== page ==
The canyon is quite short, and after about half an hour you will reach the top of the abseil (it is possible to reverse the canyon from here).
There are two sets of bolts and chains, both of which take you down the 30m waterfall into a deep pool. The anchor on the right is trickier, taking you over a sharp overhang and down the main flow of water. The anchor on the left starts with an easier overhang and keeps you out of the waterfall for longer. It is possible to abseil to a ledge and jump the remainder of the drop.

Exit:

From the pool at the bottom of the abseil, simply follow the Valley of the Waters tourist track back up the cliff to the Conservation Hut. This short but steep exit includes quite a few stairs, but will have you back to your car in about 15 minutes. If you have time and energy, you can turn left at the junction with the Nature Track, head back to Lillians Glen, and do the canyon again!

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T2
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Re: Empress Canyon

Post by T2 » 25 Jul 2018, 15:56

Tom Brennan also has good notes for this canyon available here: http://ozultimate.com/canyoning/track_notes/empress.htm

Riri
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Re: Empress Canyon

Post by Riri » 18 Dec 2020, 13:22

I was looking to do Empress Falls Canyon tomorrow. First time doing canyons and I am not a strong swimmer though I can manage.

I was concerned as to the safety due to the rain from the storm.

I have been told it is dangerous to do Empress Falls due to the rain however I have also been told another commerical company that it's safe to do it with as they are experienced and the water level was not affected.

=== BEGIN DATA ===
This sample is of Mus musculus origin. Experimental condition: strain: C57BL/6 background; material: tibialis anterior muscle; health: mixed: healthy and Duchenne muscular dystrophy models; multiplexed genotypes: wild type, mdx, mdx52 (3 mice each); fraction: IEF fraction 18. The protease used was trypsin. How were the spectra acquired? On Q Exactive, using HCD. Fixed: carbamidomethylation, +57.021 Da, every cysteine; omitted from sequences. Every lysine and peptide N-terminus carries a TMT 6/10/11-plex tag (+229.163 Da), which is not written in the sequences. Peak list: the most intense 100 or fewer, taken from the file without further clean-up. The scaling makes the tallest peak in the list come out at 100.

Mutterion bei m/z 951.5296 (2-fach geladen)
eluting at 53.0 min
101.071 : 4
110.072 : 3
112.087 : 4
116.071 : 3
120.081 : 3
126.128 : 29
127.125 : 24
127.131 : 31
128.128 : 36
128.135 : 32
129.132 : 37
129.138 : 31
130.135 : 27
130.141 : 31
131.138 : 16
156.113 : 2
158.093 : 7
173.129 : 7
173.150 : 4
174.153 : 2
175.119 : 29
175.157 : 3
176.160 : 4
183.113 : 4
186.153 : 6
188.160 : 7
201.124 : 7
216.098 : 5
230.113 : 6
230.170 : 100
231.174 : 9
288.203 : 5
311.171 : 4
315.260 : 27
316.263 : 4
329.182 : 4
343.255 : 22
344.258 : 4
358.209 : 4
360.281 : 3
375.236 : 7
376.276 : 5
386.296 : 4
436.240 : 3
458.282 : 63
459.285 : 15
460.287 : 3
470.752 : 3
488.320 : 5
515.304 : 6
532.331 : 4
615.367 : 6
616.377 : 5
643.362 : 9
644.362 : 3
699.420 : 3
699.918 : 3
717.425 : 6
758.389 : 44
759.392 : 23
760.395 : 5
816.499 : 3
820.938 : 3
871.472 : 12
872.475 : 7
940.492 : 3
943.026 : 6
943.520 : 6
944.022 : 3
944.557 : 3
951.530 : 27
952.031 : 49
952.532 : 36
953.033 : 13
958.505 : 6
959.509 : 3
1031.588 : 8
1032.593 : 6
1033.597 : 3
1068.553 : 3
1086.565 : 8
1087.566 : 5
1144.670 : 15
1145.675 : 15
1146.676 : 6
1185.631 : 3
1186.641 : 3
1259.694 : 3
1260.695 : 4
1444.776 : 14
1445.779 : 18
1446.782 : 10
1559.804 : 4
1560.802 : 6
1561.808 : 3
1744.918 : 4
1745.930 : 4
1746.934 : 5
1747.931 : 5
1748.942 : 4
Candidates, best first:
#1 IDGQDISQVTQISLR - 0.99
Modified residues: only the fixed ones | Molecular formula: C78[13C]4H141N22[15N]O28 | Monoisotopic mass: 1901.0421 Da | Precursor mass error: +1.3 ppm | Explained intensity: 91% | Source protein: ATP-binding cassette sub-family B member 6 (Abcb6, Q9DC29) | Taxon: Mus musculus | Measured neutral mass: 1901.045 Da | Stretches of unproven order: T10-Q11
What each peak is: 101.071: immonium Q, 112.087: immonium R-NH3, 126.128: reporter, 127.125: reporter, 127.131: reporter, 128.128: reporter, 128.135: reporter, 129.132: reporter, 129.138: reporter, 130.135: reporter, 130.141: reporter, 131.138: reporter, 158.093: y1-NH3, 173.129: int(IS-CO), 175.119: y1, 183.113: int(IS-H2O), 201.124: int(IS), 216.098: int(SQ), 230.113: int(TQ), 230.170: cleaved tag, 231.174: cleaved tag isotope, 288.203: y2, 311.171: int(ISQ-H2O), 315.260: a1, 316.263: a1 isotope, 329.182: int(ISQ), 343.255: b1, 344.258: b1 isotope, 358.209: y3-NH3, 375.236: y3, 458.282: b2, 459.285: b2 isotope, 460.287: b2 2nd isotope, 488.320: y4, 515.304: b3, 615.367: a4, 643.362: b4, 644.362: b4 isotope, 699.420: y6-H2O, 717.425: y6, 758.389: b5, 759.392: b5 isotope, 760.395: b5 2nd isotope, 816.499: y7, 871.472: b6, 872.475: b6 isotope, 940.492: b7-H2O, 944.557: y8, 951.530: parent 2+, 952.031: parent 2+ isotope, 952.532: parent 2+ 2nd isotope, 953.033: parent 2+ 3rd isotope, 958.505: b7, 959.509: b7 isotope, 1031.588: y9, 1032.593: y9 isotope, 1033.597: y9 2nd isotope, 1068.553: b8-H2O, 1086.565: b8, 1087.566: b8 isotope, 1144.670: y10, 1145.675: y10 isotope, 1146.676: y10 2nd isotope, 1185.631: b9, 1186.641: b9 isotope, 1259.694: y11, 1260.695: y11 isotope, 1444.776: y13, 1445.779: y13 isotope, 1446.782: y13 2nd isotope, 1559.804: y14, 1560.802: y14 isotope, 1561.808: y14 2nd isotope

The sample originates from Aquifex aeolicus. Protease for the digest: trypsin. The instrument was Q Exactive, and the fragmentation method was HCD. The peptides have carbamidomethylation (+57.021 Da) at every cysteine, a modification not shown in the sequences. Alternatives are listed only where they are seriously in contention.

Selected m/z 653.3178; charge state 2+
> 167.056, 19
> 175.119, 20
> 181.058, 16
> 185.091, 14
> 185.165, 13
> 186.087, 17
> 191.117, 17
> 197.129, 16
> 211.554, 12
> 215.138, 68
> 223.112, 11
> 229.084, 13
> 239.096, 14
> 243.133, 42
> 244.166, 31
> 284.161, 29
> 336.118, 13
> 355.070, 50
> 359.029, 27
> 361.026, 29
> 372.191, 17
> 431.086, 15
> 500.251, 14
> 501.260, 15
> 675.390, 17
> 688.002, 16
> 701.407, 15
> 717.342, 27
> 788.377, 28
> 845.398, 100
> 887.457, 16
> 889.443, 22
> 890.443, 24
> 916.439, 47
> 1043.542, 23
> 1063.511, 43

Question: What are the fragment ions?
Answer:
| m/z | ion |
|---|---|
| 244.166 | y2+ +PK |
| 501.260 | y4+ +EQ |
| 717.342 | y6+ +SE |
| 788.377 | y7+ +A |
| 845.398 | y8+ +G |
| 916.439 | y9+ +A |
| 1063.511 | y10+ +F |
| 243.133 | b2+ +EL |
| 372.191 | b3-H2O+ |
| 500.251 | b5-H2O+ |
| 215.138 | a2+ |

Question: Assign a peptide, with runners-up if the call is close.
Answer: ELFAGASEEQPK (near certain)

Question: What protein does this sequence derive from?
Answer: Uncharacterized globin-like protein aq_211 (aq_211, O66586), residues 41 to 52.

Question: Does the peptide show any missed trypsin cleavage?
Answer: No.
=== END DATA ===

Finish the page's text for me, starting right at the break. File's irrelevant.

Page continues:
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T2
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Re: Empress Canyon

Post by T2 » 18 Dec 2020, 17:09

Rima, Empress has got a reasonably large catchment and is prone to flash flooding. That said, tomorrow's forecast is not particularly concerning. There's also lots of places to shelter and escape the canyon if needed. If you are going with a commercial operator, they will know the canyon extremely well and will be able to assess the safety of the water flow at the entry.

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DaveJones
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Re: Empress Canyon

Post by DaveJones » 18 Dec 2020, 17:57

As T2 said, if you are going with a commercial group they will know exactly what they are doing as they do this canyon every day. You can see and judge the water level from the walk in, so they will know what to look for.

alex.motyka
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Joined: 02 Mar 2020, 09:31
Full name: Alex Motyka
City: Sydney
State: New South Wales

Re: Empress Canyon

Post by alex.motyka » 21 Nov 2021, 10:46

Recently did upper section of Empress.
* The awkward hand over hand climb down now has a nice set of bolts so you can abseil this or use it as a nicer anchor point for a hand line. Approx length 3m. Located on river left
* Also there is now a set of bolts at the 4m jump on the river left. Nice safety addition that lets someone abseil down and check depth and for submerged obstacles before everyone else does the jump